No one can make literary theory seem as dark and cool and sexy as the French and no one--with the possible exception of his pal Georges Bataille--is darker, cooler, and sexier at it than the great mystery man of 20th century French letters, Maurice Blanchot. This short but weighty collection of some of his characteristic essays is filled with intriguing, elusive, and suggestive observations on the art of literature and the practice of writing.
What was the song the Sirens sang--and what do we learn from the different responses taken to their singing by Odysseus and Ahab? Why did Orpheus look back at Eurydice even though he'd been warned he'd lose her if he did--and why, as a poet, was it his greatest moment and greatest failure?
Such are the questions that Blanchot asks and answers--sort of--in these densely allusive and ever elliptical pieces. For me, the experience of reading Blanchot is something like I'd imagine it might be riding a rodeo bull. You get accustomed to the idea that each sentence is going to eventually throw you with its powerful twists and unexpected involutions; victory is a matter of hanging on for as long as you can. Often I found that if only a passage had ended just a few words sooner I would have understood Blanchot's point perfect, but before the period came he'd throw in one last phrase that left me in the dust and dazed.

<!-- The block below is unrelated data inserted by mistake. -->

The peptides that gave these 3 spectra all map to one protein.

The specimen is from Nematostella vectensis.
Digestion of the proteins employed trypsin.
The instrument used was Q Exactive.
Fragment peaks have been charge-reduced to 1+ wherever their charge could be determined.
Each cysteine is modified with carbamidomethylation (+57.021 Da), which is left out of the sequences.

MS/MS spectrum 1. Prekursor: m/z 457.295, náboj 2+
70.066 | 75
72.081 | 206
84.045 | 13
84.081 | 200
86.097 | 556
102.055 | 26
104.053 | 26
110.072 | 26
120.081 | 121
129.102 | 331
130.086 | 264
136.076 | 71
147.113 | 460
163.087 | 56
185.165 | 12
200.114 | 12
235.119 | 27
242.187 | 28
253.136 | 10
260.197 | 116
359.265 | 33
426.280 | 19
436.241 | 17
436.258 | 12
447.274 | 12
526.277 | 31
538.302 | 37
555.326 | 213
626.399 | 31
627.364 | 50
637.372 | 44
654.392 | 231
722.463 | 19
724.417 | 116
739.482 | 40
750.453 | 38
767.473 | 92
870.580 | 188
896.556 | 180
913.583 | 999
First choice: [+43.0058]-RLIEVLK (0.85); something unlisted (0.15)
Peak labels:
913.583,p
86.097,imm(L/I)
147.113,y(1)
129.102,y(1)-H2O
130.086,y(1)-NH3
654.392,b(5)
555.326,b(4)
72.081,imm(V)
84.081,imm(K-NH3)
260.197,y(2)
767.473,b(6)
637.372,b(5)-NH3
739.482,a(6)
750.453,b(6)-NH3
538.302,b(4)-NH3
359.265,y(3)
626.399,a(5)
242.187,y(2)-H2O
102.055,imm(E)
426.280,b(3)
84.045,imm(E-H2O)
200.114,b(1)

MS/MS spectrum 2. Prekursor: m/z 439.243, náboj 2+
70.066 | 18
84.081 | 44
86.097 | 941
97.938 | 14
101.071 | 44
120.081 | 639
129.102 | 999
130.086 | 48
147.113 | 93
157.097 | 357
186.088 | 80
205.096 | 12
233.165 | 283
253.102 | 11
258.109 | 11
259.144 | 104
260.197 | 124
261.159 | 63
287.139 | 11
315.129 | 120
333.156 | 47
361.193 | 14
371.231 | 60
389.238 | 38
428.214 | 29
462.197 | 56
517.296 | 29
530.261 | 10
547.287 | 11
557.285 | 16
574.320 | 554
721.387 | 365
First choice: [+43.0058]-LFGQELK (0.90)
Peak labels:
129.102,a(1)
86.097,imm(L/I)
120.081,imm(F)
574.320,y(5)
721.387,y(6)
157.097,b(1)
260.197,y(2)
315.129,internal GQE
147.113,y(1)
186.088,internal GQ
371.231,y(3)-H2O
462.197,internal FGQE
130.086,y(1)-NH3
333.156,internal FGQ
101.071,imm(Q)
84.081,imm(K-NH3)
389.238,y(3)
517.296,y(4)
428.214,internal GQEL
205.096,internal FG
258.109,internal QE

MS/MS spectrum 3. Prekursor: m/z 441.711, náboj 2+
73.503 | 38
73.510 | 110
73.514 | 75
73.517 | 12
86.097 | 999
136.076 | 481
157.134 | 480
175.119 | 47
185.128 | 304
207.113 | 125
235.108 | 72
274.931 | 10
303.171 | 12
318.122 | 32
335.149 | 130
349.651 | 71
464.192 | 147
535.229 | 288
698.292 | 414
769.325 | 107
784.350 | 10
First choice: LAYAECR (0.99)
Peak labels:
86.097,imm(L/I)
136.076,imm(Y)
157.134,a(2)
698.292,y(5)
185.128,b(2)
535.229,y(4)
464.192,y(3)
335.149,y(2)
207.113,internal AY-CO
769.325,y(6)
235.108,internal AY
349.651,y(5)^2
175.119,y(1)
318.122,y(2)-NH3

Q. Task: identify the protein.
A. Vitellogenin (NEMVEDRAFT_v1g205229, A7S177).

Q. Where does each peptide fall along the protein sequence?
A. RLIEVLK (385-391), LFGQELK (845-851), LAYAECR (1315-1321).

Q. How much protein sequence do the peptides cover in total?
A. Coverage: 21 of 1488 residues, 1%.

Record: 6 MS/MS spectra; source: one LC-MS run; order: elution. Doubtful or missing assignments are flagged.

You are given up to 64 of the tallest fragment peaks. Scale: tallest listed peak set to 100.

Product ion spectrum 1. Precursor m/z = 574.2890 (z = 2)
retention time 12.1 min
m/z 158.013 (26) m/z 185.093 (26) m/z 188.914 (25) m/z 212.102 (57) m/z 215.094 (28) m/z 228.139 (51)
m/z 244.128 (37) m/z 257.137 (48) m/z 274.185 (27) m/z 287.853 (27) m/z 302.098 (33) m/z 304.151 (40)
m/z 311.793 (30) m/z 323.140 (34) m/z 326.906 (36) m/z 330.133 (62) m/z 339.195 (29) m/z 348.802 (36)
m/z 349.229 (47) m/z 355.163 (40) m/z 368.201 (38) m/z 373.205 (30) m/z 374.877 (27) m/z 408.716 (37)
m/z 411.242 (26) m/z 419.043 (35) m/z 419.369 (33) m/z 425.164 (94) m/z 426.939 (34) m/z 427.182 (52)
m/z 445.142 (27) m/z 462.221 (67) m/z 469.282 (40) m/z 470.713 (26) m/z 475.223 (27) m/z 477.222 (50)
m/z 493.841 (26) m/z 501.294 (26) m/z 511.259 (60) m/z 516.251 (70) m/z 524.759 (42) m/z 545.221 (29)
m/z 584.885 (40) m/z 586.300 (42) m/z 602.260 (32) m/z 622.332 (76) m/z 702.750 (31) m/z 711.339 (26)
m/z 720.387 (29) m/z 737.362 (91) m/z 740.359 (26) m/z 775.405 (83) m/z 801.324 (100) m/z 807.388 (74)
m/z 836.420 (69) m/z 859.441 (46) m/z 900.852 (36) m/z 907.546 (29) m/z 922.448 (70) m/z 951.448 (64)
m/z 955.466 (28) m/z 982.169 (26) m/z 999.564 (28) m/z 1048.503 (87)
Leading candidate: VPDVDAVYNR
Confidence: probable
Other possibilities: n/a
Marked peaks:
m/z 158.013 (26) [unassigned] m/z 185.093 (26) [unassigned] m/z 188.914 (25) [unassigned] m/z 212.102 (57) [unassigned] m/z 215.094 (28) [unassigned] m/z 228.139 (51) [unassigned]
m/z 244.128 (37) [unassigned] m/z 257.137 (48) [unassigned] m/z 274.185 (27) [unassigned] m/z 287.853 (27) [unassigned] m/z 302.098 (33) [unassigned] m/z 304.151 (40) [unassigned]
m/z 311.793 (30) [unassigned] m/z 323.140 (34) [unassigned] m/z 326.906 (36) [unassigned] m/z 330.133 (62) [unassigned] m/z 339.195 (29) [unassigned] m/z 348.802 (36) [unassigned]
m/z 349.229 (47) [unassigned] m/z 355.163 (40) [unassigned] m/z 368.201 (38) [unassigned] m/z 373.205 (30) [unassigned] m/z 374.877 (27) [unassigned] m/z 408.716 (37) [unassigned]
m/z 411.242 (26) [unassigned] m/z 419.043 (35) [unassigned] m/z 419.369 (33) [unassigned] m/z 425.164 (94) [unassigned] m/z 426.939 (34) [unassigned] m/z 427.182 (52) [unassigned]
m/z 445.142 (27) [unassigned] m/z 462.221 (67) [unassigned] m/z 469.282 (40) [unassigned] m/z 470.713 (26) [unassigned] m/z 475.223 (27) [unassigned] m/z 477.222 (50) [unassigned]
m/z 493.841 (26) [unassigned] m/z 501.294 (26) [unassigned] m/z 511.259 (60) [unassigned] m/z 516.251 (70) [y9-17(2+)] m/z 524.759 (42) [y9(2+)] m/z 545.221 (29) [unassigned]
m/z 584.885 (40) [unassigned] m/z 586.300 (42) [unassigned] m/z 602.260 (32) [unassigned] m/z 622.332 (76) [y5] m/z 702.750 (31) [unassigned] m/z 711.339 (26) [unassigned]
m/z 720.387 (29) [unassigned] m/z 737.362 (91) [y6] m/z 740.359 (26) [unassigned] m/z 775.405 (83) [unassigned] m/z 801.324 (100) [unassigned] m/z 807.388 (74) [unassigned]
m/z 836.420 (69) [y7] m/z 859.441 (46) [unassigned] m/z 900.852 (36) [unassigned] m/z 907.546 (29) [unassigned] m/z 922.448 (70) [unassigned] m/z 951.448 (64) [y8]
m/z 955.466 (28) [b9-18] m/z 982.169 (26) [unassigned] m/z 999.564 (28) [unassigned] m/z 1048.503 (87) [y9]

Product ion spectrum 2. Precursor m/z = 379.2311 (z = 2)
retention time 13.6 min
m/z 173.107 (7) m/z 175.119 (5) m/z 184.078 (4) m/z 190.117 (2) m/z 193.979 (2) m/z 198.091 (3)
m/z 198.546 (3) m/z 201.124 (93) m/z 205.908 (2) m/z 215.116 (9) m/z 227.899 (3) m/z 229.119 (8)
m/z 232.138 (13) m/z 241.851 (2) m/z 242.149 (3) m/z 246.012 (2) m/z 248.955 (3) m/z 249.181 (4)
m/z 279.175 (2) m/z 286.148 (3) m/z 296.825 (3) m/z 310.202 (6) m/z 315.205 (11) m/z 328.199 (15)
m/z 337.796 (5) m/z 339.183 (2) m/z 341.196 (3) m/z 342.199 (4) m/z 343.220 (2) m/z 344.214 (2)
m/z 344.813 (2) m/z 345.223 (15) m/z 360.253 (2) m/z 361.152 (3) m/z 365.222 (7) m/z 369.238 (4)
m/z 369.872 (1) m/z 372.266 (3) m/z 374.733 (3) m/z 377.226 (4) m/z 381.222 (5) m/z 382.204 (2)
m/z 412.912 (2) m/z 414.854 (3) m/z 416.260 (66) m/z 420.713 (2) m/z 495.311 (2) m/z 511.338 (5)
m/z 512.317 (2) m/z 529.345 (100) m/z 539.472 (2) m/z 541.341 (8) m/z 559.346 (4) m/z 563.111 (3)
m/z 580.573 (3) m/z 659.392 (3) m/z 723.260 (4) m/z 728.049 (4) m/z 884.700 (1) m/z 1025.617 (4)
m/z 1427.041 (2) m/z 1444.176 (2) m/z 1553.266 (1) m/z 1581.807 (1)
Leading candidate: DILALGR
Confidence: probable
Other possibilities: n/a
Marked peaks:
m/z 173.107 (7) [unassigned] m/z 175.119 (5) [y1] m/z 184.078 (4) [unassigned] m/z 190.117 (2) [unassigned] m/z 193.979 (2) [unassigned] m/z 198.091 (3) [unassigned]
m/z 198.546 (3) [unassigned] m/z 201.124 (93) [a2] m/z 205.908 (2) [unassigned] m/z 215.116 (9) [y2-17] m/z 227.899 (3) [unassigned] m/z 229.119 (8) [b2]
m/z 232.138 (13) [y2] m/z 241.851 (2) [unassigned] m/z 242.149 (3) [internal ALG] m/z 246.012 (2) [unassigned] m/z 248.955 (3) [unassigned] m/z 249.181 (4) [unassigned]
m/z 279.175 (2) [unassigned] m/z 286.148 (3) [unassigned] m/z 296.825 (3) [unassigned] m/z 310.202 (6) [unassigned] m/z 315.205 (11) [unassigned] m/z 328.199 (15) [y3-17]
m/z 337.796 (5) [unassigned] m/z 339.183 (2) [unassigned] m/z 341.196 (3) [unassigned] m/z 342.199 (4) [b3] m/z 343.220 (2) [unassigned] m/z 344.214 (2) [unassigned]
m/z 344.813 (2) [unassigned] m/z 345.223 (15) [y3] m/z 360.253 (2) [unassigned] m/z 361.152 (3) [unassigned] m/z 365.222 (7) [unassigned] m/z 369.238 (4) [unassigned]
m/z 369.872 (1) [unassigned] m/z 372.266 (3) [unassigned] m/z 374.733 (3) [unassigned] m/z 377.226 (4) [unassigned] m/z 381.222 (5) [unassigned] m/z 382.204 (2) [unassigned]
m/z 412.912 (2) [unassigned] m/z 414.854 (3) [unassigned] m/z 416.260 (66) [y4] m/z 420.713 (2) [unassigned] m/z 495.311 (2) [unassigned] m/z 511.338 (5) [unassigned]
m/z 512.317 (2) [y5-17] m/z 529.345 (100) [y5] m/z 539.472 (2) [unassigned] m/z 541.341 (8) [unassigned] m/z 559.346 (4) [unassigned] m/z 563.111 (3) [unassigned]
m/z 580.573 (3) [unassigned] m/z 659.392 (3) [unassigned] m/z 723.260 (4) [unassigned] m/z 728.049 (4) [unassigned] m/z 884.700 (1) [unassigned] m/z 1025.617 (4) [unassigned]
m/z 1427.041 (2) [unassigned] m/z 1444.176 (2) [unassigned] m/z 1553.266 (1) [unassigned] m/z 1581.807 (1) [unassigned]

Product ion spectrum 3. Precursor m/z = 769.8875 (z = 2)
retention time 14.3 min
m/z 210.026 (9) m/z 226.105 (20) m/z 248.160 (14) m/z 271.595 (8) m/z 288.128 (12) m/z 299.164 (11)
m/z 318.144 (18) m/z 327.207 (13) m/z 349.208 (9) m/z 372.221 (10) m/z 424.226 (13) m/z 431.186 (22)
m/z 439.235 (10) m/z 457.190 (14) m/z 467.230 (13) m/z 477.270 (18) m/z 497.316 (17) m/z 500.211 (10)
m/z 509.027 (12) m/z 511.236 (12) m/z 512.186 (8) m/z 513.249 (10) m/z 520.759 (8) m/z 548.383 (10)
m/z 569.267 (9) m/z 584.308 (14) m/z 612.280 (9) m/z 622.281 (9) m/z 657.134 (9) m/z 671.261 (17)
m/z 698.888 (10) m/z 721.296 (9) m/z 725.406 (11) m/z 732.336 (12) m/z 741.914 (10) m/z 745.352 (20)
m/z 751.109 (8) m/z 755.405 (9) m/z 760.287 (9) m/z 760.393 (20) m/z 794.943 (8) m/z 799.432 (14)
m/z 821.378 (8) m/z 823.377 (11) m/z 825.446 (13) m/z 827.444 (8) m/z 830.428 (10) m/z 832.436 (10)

The Reign of Terror, Flaubert, cadavers, Lazarus, Lautreamont, the insanity of writing, the absence of the book--this isn't a text you read so much as re-read, a book it takes another thousand books to understand. Blanchot is "talking" not only to the reader, but across time and into the timeless region between texts to address other authors and other books. If you aren't familiar with Hegel, for instance, you apparently miss much of the subdued references Blanchot is citing, amplifying, distorting, modifying, refuting. If you don't know Mallarme, you may find yourself as mystified by some passage as you'd be if you were listening in on only one side of a conversation--because you are.
Still, there is much to be gleaned from *The Gaze of Orpheus* even if you glean only thirty percent of it. Indeed, it's consoling to learn that no one *completely* understands Blanchot--including the translator and the editor who wrote the book's afterward, as they readily--and admirably--admit. In fact, while I usually only read translator notes, introductions, and afterwards out of a sense of duty and a sort of obsessive compulsion, I found that in this case the translator's short preface and the aforementioned editorial afterward to be interesting and illuminating in their own right--well worth your time.
*The Gaze of Orpheus* and Maurice Blanchot are the quintessential example of the kind of book and author that you'll love if you love this sort of thing--and hate if you don't. For some, this collection will be fascinating, thought-provoking, inspiring, and beautiful. For others, it will be frustrating, hopelessly obscure, virtually unreadable. I found it all of this--I very much recommend it.